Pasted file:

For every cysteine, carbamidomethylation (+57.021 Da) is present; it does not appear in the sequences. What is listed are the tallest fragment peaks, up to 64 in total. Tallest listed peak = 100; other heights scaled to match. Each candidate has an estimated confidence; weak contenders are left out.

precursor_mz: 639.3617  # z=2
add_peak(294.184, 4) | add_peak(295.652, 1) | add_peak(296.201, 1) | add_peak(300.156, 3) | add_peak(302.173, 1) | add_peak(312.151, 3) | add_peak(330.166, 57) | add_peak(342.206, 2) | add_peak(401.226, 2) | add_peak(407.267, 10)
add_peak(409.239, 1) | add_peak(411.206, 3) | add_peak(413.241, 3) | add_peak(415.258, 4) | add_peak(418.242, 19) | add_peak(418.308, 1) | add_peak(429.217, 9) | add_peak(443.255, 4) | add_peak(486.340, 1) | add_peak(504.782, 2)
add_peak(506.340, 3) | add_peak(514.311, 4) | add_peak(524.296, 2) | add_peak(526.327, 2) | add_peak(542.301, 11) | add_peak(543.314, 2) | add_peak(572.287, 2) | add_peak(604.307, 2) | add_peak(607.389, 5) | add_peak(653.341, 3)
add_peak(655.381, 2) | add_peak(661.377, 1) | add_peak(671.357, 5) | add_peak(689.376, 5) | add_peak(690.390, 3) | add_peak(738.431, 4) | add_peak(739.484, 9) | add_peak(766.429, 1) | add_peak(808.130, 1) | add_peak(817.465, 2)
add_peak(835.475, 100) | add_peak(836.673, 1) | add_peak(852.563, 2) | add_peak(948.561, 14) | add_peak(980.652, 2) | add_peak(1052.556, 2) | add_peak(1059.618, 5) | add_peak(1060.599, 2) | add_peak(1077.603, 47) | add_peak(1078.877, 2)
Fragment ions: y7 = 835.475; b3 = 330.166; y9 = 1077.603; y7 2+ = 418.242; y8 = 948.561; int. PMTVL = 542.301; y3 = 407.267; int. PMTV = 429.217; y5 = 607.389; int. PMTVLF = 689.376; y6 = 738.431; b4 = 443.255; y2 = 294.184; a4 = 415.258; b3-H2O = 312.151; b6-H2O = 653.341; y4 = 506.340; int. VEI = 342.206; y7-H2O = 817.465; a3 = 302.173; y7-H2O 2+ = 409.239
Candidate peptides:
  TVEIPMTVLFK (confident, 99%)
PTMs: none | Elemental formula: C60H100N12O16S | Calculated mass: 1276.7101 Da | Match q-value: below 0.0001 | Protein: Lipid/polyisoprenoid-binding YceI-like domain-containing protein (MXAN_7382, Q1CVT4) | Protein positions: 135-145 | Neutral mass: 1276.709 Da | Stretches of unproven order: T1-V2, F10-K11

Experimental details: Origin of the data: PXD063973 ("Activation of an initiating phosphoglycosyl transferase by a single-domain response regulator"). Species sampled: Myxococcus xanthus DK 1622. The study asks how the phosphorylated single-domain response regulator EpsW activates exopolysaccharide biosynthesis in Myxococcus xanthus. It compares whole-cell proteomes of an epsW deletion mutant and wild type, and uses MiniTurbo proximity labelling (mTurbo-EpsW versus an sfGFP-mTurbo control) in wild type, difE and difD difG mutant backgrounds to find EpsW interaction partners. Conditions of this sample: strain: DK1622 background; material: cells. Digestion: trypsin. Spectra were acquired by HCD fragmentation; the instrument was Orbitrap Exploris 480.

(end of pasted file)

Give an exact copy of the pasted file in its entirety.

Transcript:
For every cysteine, carbamidomethylation (+57.021 Da) is present; it does not appear in the sequences. What is listed are the tallest fragment peaks, up to 64 in total. Tallest listed peak = 100; other heights scaled to match. Each candidate has an estimated confidence; weak contenders are left out.

precursor_mz: 639.3617  # z=2
add_peak(294.184, 4) | add_peak(295.652, 1) | add_peak(296.201, 1) | add_peak(300.156, 3) | add_peak(302.173, 1) | add_peak(312.151, 3) | add_peak(330.166, 57) | add_peak(342.206, 2) | add_peak(401.226, 2) | add_peak(407.267, 10)
add_peak(409.239, 1) | add_peak(411.206, 3) | add_peak(413.241, 3) | add_peak(415.258, 4) | add_peak(418.242, 19) | add_peak(418.308, 1) | add_peak(429.217, 9) | add_peak(443.255, 4) | add_peak(486.340, 1) | add_peak(504.782, 2)
add_peak(506.340, 3) | add_peak(514.311, 4) | add_peak(524.296, 2) | add_peak(526.327, 2) | add_peak(542.301, 11) | add_peak(543.314, 2) | add_peak(572.287, 2) | add_peak(604.307, 2) | add_peak(607.389, 5) | add_peak(653.341, 3)
add_peak(655.381, 2) | add_peak(661.377, 1) | add_peak(671.357, 5) | add_peak(689.376, 5) | add_peak(690.390, 3) | add_peak(738.431, 4) | add_peak(739.484, 9) | add_peak(766.429, 1) | add_peak(808.130, 1) | add_peak(817.465, 2)
add_peak(835.475, 100) | add_peak(836.673, 1) | add_peak(852.563, 2) | add_peak(948.561, 14) | add_peak(980.652, 2) | add_peak(1052.556, 2) | add_peak(1059.618, 5) | add_peak(1060.599, 2) | add_peak(1077.603, 47) | add_peak(1078.877, 2)
Fragment ions: y7 = 835.475; b3 = 330.166; y9 = 1077.603; y7 2+ = 418.242; y8 = 948.561; int. PMTVL = 542.301; y3 = 407.267; int. PMTV = 429.217; y5 = 607.389; int. PMTVLF = 689.376; y6 = 738.431; b4 = 443.255; y2 = 294.184; a4 = 415.258; b3-H2O = 312.151; b6-H2O = 653.341; y4 = 506.340; int. VEI = 342.206; y7-H2O = 817.465; a3 = 302.173; y7-H2O 2+ = 409.239
Candidate peptides:
  TVEIPMTVLFK (confident, 99%)
PTMs: none | Elemental formula: C60H100N12O16S | Calculated mass: 1276.7101 Da | Match q-value: below 0.0001 | Protein: Lipid/polyisoprenoid-binding YceI-like domain-containing protein (MXAN_7382, Q1CVT4) | Protein positions: 135-145 | Neutral mass: 1276.709 Da | Stretches of unproven order: T1-V2, F10-K11

Experimental details: Origin of the data: PXD063973 ("Activation of an initiating phosphoglycosyl transferase by a single-domain response regulator"). Species sampled: Myxococcus xanthus DK 1622. The study asks how the phosphorylated single-domain response regulator EpsW activates exopolysaccharide biosynthesis in Myxococcus xanthus. It compares whole-cell proteomes of an epsW deletion mutant and wild type, and uses MiniTurbo proximity labelling (mTurbo-EpsW versus an sfGFP-mTurbo control) in wild type, difE and difD difG mutant backgrounds to find EpsW interaction partners. Conditions of this sample: strain: DK1622 background; material: cells. Digestion: trypsin. Spectra were acquired by HCD fragmentation; the instrument was Orbitrap Exploris 480.